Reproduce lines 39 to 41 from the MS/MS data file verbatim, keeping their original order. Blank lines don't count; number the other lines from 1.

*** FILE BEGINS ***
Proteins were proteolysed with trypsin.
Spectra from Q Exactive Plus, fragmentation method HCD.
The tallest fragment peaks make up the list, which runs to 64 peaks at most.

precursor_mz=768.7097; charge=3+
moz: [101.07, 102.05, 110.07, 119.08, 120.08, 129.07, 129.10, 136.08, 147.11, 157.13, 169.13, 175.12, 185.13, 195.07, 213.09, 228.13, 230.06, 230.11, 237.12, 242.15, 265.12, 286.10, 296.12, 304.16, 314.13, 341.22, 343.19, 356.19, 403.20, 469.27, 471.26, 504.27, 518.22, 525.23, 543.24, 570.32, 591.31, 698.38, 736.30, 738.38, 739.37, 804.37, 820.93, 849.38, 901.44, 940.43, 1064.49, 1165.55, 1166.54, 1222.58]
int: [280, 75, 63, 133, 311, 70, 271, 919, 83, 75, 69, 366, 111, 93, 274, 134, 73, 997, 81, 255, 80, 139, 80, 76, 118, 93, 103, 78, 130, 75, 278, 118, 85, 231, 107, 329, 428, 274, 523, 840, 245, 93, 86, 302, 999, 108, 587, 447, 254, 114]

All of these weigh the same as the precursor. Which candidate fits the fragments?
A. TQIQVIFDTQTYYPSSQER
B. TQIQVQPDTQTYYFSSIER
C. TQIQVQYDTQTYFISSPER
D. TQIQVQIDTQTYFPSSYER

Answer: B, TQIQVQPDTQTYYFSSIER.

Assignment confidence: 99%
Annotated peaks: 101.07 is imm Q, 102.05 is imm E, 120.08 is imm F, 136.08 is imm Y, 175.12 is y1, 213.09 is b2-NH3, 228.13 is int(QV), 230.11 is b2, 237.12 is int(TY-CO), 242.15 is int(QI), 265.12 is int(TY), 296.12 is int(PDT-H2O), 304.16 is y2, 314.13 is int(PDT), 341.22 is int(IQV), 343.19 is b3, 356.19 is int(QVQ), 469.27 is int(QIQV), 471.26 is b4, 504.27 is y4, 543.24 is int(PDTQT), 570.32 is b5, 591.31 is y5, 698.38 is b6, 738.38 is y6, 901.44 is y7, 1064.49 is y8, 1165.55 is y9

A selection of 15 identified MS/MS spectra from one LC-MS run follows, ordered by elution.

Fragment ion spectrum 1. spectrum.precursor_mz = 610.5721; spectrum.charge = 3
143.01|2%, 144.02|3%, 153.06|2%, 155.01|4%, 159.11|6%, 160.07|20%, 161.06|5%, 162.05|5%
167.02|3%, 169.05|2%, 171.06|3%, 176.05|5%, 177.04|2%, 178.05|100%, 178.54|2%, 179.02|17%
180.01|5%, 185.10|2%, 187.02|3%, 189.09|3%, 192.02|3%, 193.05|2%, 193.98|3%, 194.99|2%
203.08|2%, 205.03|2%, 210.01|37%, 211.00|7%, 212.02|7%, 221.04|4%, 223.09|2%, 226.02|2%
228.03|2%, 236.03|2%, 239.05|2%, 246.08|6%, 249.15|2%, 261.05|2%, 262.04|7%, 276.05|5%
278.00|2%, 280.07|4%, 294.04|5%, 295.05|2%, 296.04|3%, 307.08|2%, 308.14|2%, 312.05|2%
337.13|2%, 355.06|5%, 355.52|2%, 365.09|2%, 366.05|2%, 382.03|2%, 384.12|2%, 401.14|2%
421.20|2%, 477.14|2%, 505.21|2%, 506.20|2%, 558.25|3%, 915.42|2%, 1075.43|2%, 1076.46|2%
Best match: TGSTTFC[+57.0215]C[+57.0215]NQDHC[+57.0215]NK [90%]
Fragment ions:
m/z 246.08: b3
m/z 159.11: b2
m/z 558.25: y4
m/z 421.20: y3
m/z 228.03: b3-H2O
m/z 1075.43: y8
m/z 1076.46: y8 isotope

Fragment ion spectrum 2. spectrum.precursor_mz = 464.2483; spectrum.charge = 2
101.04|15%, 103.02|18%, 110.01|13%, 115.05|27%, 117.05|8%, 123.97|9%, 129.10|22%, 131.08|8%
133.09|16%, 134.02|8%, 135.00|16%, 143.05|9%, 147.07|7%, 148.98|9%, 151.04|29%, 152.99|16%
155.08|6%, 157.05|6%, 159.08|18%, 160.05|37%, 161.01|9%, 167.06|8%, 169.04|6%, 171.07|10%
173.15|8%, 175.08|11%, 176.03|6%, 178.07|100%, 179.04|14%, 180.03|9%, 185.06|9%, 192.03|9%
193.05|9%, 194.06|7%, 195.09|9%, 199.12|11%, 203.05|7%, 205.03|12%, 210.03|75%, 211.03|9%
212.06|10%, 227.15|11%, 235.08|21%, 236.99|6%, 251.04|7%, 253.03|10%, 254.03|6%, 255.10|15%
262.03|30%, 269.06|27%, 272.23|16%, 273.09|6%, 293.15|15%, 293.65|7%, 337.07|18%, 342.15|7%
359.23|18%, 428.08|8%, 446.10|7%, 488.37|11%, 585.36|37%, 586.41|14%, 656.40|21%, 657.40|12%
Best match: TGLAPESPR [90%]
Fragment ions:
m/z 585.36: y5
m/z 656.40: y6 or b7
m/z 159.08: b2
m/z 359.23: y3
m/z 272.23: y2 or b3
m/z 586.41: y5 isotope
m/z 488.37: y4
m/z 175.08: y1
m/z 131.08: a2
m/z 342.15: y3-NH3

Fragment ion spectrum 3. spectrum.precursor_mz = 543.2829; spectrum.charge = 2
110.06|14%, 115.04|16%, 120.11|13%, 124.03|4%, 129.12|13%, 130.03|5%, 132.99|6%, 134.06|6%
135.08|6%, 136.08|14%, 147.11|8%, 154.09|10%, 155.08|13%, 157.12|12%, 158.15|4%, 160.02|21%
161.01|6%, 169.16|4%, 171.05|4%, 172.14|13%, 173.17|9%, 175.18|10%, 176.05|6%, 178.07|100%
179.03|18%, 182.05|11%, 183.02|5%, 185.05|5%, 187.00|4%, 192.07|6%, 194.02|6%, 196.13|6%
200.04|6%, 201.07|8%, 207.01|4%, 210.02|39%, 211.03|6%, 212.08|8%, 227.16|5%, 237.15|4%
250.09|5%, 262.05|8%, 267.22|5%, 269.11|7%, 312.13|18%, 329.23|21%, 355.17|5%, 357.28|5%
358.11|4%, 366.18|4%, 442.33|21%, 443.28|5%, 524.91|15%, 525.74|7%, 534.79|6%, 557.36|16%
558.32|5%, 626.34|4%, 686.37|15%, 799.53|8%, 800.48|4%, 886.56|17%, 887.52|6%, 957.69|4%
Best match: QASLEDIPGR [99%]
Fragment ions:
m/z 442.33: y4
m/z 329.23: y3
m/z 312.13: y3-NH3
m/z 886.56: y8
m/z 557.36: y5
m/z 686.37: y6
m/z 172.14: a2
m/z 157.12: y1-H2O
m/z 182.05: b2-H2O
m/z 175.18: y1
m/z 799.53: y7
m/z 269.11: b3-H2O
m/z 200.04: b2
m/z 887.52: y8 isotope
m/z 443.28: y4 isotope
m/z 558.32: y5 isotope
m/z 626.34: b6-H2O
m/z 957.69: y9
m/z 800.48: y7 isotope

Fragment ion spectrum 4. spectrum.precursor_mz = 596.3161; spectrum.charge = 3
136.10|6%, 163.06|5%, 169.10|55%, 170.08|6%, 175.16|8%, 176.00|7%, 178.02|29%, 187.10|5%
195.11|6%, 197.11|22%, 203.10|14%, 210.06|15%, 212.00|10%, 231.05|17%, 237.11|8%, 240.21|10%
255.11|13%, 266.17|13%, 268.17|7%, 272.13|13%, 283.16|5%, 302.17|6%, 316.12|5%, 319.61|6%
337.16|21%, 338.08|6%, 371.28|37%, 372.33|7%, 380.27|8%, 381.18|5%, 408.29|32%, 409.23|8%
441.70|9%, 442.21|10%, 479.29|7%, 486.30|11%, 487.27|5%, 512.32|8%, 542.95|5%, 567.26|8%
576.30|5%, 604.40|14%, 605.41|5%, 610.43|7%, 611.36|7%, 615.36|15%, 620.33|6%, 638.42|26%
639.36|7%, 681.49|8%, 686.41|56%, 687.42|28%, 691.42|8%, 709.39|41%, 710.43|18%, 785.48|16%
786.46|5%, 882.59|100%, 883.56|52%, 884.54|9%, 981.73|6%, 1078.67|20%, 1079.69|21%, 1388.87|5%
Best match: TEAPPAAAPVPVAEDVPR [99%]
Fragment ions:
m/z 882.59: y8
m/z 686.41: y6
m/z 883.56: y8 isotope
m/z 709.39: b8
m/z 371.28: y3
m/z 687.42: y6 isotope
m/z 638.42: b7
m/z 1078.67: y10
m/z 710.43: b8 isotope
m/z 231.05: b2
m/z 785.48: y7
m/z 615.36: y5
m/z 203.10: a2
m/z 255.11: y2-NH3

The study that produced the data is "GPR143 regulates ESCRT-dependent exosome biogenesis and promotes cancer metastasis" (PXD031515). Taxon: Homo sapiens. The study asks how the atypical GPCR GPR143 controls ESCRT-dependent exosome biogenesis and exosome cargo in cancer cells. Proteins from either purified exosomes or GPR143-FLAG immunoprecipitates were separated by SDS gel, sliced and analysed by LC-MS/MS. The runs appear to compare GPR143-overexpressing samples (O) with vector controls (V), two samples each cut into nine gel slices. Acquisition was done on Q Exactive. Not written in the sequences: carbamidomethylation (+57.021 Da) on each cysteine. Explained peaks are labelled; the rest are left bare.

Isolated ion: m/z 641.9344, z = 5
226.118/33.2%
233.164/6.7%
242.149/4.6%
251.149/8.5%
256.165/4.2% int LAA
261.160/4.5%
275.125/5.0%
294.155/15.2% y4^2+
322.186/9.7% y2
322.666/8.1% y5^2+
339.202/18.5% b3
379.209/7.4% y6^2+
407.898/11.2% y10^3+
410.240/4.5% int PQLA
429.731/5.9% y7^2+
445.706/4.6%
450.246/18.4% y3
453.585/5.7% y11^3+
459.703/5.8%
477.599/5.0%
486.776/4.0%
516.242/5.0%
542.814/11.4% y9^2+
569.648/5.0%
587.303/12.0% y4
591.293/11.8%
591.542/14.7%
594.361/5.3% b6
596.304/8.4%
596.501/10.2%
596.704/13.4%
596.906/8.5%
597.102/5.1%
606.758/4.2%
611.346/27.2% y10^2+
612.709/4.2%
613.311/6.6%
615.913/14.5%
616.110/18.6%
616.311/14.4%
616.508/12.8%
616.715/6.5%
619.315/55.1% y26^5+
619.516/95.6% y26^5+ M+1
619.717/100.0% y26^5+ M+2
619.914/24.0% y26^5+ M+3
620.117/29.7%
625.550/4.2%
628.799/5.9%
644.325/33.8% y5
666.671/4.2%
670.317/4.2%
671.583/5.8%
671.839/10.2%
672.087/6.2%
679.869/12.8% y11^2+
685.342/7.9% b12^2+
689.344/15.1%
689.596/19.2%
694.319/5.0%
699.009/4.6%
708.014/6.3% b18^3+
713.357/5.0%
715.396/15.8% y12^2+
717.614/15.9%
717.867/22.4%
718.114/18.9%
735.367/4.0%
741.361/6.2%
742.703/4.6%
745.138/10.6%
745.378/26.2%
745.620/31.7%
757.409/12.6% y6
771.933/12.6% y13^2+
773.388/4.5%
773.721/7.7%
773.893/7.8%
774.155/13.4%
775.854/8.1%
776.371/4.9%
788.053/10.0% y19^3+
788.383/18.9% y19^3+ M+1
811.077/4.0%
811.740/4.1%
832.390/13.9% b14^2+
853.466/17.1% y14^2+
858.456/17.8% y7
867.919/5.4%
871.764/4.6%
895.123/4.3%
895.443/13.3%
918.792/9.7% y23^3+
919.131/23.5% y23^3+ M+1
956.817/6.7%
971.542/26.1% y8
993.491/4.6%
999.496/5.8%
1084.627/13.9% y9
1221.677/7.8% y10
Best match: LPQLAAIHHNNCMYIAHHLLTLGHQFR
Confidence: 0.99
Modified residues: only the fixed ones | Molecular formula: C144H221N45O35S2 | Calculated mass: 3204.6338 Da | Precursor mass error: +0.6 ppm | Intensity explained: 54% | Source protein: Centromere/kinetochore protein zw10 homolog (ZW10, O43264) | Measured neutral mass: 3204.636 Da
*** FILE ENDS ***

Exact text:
193.05|9%, 194.06|7%, 195.09|9%, 199.12|11%, 203.05|7%, 205.03|12%, 210.03|75%, 211.03|9%
212.06|10%, 227.15|11%, 235.08|21%, 236.99|6%, 251.04|7%, 253.03|10%, 254.03|6%, 255.10|15%
262.03|30%, 269.06|27%, 272.23|16%, 273.09|6%, 293.15|15%, 293.65|7%, 337.07|18%, 342.15|7%